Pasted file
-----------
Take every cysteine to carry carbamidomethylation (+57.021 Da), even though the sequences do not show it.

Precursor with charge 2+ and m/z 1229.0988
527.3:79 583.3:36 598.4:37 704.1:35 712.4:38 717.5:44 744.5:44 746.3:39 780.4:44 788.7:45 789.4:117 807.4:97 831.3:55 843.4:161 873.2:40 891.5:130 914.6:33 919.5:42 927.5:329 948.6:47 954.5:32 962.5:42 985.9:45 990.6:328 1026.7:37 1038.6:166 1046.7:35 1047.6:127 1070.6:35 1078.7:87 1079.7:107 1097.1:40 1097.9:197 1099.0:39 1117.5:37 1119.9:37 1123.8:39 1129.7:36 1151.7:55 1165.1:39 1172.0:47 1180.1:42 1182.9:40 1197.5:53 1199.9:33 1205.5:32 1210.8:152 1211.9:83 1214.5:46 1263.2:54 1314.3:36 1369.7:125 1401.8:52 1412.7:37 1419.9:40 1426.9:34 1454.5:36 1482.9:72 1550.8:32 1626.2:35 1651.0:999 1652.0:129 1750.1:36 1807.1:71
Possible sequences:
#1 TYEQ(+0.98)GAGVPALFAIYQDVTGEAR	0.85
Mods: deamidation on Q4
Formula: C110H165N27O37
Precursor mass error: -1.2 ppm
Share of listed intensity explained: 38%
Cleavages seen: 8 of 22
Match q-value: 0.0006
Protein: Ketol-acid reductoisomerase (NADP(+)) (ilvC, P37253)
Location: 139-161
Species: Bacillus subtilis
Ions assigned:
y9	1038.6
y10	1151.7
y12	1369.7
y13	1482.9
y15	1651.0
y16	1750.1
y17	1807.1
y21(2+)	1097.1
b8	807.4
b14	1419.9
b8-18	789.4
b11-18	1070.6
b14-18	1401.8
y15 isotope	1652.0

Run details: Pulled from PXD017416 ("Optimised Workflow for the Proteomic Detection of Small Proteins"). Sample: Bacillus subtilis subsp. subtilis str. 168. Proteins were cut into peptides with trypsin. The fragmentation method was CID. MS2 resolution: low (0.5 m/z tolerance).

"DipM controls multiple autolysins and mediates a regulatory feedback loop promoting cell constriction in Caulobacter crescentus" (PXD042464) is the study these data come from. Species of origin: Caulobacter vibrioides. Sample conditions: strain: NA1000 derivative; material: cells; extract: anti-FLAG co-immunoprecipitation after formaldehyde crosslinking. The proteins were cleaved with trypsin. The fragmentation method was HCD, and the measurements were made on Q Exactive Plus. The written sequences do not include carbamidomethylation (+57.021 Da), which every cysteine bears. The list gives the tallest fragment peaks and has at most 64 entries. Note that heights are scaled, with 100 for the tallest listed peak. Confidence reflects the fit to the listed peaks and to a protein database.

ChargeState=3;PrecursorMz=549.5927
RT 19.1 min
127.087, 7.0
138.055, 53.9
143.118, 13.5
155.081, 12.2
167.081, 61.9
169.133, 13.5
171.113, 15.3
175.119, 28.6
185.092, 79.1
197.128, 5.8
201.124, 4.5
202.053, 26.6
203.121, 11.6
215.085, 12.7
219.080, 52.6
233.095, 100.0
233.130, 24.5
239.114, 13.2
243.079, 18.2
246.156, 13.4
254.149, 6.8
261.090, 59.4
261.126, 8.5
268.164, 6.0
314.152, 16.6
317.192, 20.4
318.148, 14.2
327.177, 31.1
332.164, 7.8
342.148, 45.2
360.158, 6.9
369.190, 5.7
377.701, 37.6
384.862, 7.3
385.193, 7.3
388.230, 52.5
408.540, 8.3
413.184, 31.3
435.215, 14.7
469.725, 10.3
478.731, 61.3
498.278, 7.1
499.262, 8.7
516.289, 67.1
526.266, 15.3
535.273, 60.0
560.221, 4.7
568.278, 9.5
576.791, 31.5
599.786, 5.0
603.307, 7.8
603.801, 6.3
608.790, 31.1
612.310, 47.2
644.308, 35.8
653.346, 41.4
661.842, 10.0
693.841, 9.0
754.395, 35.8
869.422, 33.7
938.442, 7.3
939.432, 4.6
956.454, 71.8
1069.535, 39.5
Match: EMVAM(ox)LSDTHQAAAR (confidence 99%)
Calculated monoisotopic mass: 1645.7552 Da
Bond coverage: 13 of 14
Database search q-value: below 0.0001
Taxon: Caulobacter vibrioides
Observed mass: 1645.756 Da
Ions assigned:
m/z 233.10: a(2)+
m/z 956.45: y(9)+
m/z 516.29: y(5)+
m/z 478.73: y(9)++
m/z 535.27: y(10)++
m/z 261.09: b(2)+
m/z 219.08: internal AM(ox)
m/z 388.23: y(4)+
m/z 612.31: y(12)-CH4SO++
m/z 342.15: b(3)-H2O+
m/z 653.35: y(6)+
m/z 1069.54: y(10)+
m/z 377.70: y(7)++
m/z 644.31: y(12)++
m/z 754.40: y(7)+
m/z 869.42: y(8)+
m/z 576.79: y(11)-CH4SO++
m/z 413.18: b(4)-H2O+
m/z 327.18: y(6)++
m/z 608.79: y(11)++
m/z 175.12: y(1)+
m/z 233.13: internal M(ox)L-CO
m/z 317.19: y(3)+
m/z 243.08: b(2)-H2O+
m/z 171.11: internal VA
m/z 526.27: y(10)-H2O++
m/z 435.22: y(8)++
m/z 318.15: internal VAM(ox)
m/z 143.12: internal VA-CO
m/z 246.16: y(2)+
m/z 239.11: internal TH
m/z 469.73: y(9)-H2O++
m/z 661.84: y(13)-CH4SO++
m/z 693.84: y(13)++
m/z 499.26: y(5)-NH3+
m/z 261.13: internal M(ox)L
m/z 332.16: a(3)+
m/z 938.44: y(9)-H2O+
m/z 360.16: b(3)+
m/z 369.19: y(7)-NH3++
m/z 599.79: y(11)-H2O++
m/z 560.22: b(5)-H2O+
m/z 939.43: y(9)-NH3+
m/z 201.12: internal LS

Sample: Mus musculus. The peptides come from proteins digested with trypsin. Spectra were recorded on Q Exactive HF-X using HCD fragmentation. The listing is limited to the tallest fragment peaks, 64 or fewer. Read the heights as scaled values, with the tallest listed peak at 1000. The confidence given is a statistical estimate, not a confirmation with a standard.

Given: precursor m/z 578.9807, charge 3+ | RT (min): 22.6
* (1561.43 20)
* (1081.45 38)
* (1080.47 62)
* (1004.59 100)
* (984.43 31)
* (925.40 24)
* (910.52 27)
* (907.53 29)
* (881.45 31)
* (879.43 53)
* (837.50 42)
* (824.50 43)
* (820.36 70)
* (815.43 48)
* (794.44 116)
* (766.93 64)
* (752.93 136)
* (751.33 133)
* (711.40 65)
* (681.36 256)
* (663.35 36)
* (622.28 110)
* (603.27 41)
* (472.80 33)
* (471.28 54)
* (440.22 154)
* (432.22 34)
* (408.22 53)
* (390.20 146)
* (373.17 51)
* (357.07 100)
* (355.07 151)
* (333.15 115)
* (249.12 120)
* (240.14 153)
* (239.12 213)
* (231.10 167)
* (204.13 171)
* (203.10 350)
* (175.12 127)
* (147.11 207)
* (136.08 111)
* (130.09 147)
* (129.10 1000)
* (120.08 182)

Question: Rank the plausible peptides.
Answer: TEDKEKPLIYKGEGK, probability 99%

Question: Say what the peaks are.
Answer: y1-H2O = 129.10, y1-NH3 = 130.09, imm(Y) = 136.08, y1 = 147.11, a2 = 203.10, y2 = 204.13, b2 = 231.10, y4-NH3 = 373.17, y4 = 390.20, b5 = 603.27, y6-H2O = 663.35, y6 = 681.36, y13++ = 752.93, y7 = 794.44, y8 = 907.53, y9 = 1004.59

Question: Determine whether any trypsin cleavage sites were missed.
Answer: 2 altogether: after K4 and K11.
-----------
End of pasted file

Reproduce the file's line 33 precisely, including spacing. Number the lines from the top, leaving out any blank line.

RT 19.1 min